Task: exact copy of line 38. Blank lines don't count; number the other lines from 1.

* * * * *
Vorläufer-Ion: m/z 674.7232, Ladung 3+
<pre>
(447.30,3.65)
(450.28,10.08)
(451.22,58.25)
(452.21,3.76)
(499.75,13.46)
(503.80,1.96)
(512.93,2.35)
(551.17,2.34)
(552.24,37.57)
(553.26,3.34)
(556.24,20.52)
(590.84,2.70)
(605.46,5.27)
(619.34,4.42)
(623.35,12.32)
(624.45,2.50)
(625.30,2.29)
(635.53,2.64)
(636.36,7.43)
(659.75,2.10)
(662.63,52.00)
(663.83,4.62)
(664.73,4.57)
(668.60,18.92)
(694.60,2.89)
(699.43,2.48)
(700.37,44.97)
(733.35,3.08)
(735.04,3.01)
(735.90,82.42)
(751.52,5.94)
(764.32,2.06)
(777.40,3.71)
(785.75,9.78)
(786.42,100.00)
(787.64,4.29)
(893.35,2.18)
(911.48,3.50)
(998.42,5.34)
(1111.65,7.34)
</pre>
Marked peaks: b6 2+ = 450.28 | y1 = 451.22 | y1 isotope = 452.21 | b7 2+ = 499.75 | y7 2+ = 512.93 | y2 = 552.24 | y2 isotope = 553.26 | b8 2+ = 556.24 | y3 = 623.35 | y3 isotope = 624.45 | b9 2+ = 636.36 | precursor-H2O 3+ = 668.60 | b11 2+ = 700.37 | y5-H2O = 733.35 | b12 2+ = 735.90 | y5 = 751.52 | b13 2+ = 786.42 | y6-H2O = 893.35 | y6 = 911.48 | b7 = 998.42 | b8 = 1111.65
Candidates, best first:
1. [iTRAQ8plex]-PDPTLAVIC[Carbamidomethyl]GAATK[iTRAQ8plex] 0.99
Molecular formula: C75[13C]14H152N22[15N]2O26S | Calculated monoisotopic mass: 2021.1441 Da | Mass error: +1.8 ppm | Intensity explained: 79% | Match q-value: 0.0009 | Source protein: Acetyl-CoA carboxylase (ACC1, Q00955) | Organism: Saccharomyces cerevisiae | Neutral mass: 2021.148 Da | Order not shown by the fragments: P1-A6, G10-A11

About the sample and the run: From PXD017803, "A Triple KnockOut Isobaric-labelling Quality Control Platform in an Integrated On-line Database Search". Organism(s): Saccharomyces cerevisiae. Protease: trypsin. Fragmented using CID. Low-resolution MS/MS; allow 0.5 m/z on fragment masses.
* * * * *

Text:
(787.64,4.29)